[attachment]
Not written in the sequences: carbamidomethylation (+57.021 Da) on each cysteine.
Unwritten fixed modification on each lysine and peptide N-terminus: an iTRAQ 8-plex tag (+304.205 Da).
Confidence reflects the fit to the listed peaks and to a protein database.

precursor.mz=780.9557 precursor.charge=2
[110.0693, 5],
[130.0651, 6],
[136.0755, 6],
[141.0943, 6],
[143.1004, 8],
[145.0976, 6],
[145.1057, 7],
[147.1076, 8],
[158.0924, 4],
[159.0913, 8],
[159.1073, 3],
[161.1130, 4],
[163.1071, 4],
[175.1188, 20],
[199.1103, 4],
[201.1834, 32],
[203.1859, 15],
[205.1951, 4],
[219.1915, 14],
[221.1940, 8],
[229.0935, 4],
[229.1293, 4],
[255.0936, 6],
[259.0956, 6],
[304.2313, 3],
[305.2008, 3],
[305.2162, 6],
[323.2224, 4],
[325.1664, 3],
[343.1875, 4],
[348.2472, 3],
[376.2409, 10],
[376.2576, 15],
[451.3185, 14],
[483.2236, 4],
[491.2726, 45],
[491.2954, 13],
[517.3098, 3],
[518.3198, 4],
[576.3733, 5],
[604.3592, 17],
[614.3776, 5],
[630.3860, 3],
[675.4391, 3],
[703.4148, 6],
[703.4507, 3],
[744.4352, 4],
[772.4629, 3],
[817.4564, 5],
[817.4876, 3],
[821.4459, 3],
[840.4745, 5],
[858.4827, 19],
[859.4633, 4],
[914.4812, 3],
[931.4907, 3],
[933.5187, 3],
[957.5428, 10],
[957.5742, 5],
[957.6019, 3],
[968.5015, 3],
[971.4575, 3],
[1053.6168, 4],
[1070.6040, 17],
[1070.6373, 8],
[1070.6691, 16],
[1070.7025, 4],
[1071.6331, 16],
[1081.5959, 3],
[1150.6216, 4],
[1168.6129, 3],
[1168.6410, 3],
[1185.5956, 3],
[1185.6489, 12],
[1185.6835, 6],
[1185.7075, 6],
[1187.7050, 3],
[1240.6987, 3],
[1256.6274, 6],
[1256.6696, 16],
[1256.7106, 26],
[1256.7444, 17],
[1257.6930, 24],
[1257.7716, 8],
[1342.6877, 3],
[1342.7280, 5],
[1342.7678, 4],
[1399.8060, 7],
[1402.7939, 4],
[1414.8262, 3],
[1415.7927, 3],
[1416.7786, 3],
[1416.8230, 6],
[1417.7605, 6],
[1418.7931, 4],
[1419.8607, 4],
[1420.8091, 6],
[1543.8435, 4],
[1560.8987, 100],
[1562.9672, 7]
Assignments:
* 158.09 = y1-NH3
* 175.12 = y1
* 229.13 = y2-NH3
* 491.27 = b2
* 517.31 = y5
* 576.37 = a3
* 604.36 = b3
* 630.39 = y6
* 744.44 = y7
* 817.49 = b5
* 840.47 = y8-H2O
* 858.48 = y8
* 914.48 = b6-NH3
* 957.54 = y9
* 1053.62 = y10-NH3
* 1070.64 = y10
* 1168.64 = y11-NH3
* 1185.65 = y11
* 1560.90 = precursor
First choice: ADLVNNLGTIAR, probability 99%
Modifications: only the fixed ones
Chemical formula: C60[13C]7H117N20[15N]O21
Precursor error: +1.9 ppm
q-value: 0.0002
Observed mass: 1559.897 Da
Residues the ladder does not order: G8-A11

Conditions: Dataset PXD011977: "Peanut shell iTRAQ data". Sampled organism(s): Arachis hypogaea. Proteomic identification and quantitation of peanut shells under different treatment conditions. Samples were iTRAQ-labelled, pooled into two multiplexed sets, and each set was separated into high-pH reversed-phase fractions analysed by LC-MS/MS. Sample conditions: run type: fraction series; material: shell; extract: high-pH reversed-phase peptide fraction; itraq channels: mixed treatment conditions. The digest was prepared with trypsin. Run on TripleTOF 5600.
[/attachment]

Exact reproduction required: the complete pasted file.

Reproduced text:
Not written in the sequences: carbamidomethylation (+57.021 Da) on each cysteine.
Unwritten fixed modification on each lysine and peptide N-terminus: an iTRAQ 8-plex tag (+304.205 Da).
Confidence reflects the fit to the listed peaks and to a protein database.

precursor.mz=780.9557 precursor.charge=2
[110.0693, 5],
[130.0651, 6],
[136.0755, 6],
[141.0943, 6],
[143.1004, 8],
[145.0976, 6],
[145.1057, 7],
[147.1076, 8],
[158.0924, 4],
[159.0913, 8],
[159.1073, 3],
[161.1130, 4],
[163.1071, 4],
[175.1188, 20],
[199.1103, 4],
[201.1834, 32],
[203.1859, 15],
[205.1951, 4],
[219.1915, 14],
[221.1940, 8],
[229.0935, 4],
[229.1293, 4],
[255.0936, 6],
[259.0956, 6],
[304.2313, 3],
[305.2008, 3],
[305.2162, 6],
[323.2224, 4],
[325.1664, 3],
[343.1875, 4],
[348.2472, 3],
[376.2409, 10],
[376.2576, 15],
[451.3185, 14],
[483.2236, 4],
[491.2726, 45],
[491.2954, 13],
[517.3098, 3],
[518.3198, 4],
[576.3733, 5],
[604.3592, 17],
[614.3776, 5],
[630.3860, 3],
[675.4391, 3],
[703.4148, 6],
[703.4507, 3],
[744.4352, 4],
[772.4629, 3],
[817.4564, 5],
[817.4876, 3],
[821.4459, 3],
[840.4745, 5],
[858.4827, 19],
[859.4633, 4],
[914.4812, 3],
[931.4907, 3],
[933.5187, 3],
[957.5428, 10],
[957.5742, 5],
[957.6019, 3],
[968.5015, 3],
[971.4575, 3],
[1053.6168, 4],
[1070.6040, 17],
[1070.6373, 8],
[1070.6691, 16],
[1070.7025, 4],
[1071.6331, 16],
[1081.5959, 3],
[1150.6216, 4],
[1168.6129, 3],
[1168.6410, 3],
[1185.5956, 3],
[1185.6489, 12],
[1185.6835, 6],
[1185.7075, 6],
[1187.7050, 3],
[1240.6987, 3],
[1256.6274, 6],
[1256.6696, 16],
[1256.7106, 26],
[1256.7444, 17],
[1257.6930, 24],
[1257.7716, 8],
[1342.6877, 3],
[1342.7280, 5],
[1342.7678, 4],
[1399.8060, 7],
[1402.7939, 4],
[1414.8262, 3],
[1415.7927, 3],
[1416.7786, 3],
[1416.8230, 6],
[1417.7605, 6],
[1418.7931, 4],
[1419.8607, 4],
[1420.8091, 6],
[1543.8435, 4],
[1560.8987, 100],
[1562.9672, 7]
Assignments:
* 158.09 = y1-NH3
* 175.12 = y1
* 229.13 = y2-NH3
* 491.27 = b2
* 517.31 = y5
* 576.37 = a3
* 604.36 = b3
* 630.39 = y6
* 744.44 = y7
* 817.49 = b5
* 840.47 = y8-H2O
* 858.48 = y8
* 914.48 = b6-NH3
* 957.54 = y9
* 1053.62 = y10-NH3
* 1070.64 = y10
* 1168.64 = y11-NH3
* 1185.65 = y11
* 1560.90 = precursor
First choice: ADLVNNLGTIAR, probability 99%
Modifications: only the fixed ones
Chemical formula: C60[13C]7H117N20[15N]O21
Precursor error: +1.9 ppm
q-value: 0.0002
Observed mass: 1559.897 Da
Residues the ladder does not order: G8-A11

Conditions: Dataset PXD011977: "Peanut shell iTRAQ data". Sampled organism(s): Arachis hypogaea. Proteomic identification and quantitation of peanut shells under different treatment conditions. Samples were iTRAQ-labelled, pooled into two multiplexed sets, and each set was separated into high-pH reversed-phase fractions analysed by LC-MS/MS. Sample conditions: run type: fraction series; material: shell; extract: high-pH reversed-phase peptide fraction; itraq channels: mixed treatment conditions. The digest was prepared with trypsin. Run on TripleTOF 5600.